Posted by: Louis Lavelle on January 23, 2012
Business school applications revolve around the story one tells in the admissions essays. Applicants spend a long time carefully crafting their words and explaining why they should win a seat at a top business school. But breaking simple stated and unstated rules - from including photos when the school prohibits them to writing about inappropriate or irrelevant topics - can put one at risk for rejection. Because the essays are so important, many applicants sweat every detail.
Recently, Roversocce, a participant on the Bloomberg Businessweek Business School Forums, had a bunch of last-minute application questions. They included whether one can round off his GPA or go over the recommended word count. Indeed, word count on the application essay is an important issue and one that comes up often on the forums. The consensus among admissions committees tends to be that applicants should try to stay within the word count because it shows they follow directions well and that they can be concise. Also, the more words you share, the more committees have to read, which can be difficult with all the applications they receive.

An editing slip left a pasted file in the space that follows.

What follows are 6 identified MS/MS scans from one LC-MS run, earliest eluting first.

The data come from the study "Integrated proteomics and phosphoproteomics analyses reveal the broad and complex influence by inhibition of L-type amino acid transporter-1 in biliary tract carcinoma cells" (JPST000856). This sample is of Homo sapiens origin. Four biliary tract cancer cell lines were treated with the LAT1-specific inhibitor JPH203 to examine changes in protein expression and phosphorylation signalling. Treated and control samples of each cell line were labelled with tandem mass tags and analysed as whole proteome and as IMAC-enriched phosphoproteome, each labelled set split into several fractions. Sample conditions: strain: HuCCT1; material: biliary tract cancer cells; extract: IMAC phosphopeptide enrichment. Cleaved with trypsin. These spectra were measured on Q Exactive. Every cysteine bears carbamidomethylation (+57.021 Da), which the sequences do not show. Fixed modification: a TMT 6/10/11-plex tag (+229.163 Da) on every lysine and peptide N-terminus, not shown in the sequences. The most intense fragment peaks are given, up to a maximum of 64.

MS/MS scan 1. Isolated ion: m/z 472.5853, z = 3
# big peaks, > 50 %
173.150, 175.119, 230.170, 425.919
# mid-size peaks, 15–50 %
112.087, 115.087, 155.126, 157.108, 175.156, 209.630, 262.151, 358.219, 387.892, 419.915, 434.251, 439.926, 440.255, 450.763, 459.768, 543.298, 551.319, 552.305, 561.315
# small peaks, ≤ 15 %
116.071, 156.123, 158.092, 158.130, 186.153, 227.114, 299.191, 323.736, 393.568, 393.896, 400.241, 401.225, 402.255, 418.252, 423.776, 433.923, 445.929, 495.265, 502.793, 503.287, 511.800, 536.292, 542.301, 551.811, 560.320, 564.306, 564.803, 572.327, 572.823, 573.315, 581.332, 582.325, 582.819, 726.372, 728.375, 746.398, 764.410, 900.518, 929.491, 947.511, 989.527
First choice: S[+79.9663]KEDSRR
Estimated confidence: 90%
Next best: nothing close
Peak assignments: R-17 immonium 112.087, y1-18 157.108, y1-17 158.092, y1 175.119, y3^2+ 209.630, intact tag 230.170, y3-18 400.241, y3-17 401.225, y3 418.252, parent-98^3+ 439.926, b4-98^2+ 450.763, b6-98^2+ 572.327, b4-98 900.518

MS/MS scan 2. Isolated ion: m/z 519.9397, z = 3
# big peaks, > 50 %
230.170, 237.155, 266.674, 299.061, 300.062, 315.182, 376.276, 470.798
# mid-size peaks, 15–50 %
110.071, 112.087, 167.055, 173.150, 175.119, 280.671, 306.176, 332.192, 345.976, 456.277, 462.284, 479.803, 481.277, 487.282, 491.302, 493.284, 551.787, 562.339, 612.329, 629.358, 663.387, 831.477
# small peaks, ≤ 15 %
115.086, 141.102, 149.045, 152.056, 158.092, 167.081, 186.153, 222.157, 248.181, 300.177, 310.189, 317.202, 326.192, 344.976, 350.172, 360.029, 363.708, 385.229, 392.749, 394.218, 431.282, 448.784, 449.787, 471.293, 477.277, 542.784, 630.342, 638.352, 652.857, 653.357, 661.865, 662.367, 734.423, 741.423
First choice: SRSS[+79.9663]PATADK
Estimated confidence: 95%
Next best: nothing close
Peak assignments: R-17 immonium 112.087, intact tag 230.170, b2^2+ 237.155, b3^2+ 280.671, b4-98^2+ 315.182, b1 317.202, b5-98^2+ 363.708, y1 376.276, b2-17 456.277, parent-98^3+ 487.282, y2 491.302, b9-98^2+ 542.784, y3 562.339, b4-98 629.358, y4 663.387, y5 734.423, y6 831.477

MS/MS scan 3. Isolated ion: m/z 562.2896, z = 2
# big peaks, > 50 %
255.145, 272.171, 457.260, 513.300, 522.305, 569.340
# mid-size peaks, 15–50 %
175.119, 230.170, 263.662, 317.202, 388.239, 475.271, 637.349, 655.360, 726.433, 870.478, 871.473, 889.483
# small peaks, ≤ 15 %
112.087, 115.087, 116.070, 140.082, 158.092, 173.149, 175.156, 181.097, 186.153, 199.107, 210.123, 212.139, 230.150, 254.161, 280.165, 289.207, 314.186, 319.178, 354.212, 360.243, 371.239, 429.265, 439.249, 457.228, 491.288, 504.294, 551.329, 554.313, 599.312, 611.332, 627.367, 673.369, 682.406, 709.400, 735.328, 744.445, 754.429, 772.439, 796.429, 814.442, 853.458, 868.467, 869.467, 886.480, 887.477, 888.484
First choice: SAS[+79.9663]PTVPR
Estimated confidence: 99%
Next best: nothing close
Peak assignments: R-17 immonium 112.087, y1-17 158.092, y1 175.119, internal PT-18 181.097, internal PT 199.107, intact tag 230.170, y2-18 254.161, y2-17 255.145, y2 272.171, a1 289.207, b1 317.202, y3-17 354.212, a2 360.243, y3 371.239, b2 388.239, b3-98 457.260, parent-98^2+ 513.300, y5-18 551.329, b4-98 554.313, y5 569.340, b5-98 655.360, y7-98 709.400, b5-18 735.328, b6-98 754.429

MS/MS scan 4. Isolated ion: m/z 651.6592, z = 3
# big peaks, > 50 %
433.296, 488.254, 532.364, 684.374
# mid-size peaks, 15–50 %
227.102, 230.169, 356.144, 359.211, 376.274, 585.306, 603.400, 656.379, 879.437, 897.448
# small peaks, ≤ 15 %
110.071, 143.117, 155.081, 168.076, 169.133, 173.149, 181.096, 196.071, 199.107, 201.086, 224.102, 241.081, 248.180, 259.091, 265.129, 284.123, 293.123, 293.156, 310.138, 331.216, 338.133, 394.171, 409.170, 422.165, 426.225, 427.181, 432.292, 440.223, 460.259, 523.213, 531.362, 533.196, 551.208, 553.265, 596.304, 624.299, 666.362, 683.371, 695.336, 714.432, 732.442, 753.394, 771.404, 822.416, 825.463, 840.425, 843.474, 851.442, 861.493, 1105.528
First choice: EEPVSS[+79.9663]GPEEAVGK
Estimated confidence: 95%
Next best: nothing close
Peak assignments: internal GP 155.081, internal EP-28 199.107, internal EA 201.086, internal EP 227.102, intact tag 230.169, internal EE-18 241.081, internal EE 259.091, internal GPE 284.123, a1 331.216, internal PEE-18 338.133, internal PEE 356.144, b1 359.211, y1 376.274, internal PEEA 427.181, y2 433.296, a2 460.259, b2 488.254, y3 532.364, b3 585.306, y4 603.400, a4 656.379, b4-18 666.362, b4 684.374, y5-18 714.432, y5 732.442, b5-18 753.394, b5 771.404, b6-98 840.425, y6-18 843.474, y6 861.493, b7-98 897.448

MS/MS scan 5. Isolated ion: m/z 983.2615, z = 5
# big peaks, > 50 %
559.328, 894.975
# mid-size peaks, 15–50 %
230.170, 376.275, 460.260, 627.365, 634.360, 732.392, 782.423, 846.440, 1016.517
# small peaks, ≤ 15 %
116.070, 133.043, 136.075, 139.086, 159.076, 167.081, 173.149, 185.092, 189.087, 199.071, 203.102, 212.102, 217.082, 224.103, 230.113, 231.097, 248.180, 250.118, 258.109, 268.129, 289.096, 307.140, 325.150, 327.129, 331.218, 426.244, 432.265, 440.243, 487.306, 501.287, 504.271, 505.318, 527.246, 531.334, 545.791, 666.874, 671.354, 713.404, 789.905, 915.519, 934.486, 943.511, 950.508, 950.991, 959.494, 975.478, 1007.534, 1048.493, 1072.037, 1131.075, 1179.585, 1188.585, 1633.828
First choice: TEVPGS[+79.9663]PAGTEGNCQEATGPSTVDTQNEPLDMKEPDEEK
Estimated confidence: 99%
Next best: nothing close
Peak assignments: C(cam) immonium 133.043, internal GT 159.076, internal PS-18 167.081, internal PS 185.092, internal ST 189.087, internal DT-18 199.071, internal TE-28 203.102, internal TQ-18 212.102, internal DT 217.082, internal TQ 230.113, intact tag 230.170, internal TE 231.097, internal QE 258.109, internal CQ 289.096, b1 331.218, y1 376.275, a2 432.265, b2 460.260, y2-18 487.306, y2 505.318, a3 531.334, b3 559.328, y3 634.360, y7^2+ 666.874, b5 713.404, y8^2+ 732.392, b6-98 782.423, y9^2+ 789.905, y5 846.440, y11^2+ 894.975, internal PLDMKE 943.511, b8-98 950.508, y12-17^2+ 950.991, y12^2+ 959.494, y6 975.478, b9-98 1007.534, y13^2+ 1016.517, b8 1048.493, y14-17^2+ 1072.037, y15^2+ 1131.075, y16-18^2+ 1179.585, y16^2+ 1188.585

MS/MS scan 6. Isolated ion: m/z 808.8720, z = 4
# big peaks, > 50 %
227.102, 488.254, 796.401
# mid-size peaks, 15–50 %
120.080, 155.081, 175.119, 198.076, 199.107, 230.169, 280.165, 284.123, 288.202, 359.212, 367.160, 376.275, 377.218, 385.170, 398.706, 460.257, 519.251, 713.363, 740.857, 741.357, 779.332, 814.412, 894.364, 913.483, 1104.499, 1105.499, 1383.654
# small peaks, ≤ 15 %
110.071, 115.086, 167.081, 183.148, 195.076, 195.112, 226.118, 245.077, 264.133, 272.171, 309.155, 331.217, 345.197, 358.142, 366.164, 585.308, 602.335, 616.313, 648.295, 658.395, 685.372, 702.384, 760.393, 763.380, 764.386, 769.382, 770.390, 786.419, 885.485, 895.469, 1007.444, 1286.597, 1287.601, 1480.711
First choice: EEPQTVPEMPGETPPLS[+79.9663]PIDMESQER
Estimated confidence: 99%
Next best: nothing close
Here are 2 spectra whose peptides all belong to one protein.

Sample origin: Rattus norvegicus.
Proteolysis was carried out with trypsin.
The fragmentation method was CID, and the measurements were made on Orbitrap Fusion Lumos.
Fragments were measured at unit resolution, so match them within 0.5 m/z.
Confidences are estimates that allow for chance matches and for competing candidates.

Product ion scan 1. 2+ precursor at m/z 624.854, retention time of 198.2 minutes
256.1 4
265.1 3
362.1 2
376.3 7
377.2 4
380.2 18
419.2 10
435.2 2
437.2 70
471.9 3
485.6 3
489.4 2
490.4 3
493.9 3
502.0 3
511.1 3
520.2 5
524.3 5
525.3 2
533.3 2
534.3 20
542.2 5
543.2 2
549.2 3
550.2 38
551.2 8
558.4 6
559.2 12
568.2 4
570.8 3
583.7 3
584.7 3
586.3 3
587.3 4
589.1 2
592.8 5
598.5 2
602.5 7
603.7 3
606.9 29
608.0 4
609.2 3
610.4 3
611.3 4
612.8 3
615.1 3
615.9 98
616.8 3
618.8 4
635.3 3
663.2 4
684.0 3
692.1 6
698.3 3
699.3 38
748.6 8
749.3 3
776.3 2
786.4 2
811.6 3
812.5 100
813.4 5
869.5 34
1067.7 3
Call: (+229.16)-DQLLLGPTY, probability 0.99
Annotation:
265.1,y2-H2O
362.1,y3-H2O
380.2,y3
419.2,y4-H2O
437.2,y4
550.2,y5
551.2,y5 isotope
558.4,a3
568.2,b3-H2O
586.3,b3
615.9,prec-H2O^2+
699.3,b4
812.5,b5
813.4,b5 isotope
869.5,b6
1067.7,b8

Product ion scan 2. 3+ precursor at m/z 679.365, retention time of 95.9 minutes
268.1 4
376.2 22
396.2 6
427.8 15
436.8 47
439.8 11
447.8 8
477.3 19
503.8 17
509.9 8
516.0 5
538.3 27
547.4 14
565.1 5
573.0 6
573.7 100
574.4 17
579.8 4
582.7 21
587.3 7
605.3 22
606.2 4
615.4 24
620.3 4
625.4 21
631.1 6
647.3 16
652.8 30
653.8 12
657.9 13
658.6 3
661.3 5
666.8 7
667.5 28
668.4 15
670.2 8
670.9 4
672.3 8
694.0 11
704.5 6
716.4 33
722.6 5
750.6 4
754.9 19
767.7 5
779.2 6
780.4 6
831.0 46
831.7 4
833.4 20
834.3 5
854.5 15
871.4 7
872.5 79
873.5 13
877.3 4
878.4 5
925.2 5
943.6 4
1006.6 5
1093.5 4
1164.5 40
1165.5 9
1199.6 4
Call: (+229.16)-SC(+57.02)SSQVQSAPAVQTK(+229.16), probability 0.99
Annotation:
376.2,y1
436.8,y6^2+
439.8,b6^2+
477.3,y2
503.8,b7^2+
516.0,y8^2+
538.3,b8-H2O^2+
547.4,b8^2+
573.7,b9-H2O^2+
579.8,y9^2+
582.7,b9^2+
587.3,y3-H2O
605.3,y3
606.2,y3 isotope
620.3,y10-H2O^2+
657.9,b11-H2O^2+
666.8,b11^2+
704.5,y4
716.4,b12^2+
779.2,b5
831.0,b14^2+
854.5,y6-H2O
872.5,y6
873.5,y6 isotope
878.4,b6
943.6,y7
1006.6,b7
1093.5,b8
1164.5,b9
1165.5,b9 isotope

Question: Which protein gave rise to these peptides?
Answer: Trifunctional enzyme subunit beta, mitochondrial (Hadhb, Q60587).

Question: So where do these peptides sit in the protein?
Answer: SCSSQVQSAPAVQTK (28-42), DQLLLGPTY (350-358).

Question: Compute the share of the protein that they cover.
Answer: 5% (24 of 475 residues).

Still, how close one needs to stick to the word count is debatable, and it sparks conversation every time it comes up. To join the conversation, you can click on the “Last Minute Application Questions” discussion thread.
-Francesca Di Meglio
Editor’s Note: This blog post is part of a series about discussions taking place on the Bloomberg Businessweek Business School Forums, where prospective MBA program applicants, current students, and recent alumni trade admissions tips, job-hunting advice, and the occasional barbed comment. We invite you to join these discussions or start one of your own.